Top 9 supercomputers in a fun online IT learning game.
"Top 9 Supercomputers 2018" is a free online knowledge level game to explore the most powerful supercomputers to 2018.
Minute to win it game. Computer Technology Class for desktop computers, laptops and tablets,
which may be played in the web browser. Sort the supercomputers by PFLOPS speed, year and country. IT learning game, suitable for online classes and interactive lessons.
Free online educational game. Lesson 1b for 9 grade clasroom game.
This fun learning game include the the following supercomputers:
2018 IBM Summit 122.3 PFLOPS Oak Ridge, U.S.
2016 Sunway TaihuLight 93.01 PFLOPS Wuxi, China
2013 NUDT Tianhe-2 33.86 PFLOPS Guangzhou, China
2012 Cray Titan 17.59 PFLOPS Oak Ridge, U.S.
2012 IBM Sequoia 17.17 PFLOPS Livermore, U.S.
2011 Fujitsu K computer 10.51 PFLOPS Kobe, Japan
2010 Tianhe-IA 2.566 PFLOPS Tianjin, China
2009 Cray Jaguar 1.759 PFLOPS Oak Ridge, U.S.
2008 IBM Roadrunner 1.026 PFLOPS Los Alamos, U.S.
How to play Top 9 Supercomputers 2018.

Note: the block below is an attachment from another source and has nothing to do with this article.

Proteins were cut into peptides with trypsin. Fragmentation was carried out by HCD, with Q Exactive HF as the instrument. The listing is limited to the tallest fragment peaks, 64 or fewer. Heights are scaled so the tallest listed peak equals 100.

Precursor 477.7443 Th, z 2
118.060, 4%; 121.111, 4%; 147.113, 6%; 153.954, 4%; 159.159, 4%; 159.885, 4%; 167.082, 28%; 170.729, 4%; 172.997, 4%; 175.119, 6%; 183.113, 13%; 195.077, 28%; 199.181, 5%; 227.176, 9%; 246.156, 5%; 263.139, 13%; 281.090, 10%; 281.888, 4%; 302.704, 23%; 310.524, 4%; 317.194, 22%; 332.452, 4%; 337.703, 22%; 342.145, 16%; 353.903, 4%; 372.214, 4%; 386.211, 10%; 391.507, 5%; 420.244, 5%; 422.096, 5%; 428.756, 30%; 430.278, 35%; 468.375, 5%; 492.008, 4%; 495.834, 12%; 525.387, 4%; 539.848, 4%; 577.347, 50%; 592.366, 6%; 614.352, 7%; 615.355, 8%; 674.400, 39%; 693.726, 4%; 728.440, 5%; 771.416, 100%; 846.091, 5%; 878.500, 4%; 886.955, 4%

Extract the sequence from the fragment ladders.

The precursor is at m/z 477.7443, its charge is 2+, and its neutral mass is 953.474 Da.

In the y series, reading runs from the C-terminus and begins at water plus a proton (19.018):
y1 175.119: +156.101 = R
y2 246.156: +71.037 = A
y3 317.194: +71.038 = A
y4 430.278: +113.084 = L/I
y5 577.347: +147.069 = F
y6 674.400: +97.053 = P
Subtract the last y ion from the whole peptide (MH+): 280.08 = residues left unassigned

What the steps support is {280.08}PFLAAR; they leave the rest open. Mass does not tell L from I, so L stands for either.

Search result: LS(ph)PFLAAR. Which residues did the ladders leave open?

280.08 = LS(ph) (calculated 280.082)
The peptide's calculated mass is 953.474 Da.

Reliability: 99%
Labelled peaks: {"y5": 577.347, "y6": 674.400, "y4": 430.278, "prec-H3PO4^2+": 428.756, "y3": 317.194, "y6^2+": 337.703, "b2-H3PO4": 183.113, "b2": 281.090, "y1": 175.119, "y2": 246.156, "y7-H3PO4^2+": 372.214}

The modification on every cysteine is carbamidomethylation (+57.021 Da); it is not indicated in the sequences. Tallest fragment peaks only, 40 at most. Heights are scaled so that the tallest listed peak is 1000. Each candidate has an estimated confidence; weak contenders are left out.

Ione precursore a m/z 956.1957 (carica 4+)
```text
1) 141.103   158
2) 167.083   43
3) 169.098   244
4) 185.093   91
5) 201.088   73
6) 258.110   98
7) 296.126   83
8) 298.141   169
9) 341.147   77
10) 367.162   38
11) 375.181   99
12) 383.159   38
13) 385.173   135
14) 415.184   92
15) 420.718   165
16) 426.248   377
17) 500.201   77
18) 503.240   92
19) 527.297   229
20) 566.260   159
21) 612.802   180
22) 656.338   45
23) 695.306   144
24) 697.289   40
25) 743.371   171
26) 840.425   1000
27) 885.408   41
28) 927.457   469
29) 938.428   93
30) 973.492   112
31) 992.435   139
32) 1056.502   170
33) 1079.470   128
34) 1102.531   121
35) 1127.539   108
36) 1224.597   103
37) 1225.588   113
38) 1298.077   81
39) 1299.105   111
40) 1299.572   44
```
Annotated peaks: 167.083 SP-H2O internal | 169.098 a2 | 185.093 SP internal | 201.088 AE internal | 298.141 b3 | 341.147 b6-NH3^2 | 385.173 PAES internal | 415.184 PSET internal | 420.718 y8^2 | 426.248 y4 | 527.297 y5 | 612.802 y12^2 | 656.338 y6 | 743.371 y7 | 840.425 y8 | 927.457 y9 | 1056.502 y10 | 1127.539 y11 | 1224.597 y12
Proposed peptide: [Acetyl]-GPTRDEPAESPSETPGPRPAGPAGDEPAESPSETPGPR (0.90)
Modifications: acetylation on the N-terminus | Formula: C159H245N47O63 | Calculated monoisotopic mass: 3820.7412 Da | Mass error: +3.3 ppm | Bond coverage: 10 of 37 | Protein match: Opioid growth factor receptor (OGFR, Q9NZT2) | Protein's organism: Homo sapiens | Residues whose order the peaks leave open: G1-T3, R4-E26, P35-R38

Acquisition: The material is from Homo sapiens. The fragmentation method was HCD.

There are 9 photos of supercomputers at the top of the screen. Drag and drop them in the correct slot, showing the FLOPS, the year and the country flag. Sort all 9 supercomputers to win the game.
Know 3 powerful supercomputers and get +1 Knowledge Level.
Class subject: Top 9 Supercomputers 2018.
From Wikipedia: Since 1993, the fastest supercomputers have been ranked on the TOP500 list according to their LINPACK benchmark results. The list does not claim to be unbiased or definitive, but it is a widely cited current definition of the "fastest" supercomputer available at any given time. The history of supercomputing goes back to the early 1920s in the United States with the IBM tabulators at Columbia University and a series of computers at Control Data Corporation (CDC), designed by Seymour Cray to use innovative designs and parallelism to achieve superior computational peak performance. The CDC 6600, released in 1964, is generally considered the first supercomputer.However, some earlier computers were considered supercomputers for their day, such as the 1960 UNIVAC LARC, the 1954 IBM NORC, and the IBM 7030 Stretch and the Atlas, both in 1962.
While the supercomputers of the 1980s used only a few processors, in the 1990s, machines with thousands of processors began to appear both in the United States and in Japan, setting new computational performance records.
By the end of the 20th century, massively parallel supercomputers with thousands of "off-the-shelf" processors similar to those found in personal computers were constructed and broke through the teraflop computational barrier.
Progress in the first decade of the 21st century was dramatic and supercomputers with over 60,000 processors appeared, reaching petaflop performance levels.
This fun classroom game is an exciting occupation for the Supercomputers lesson.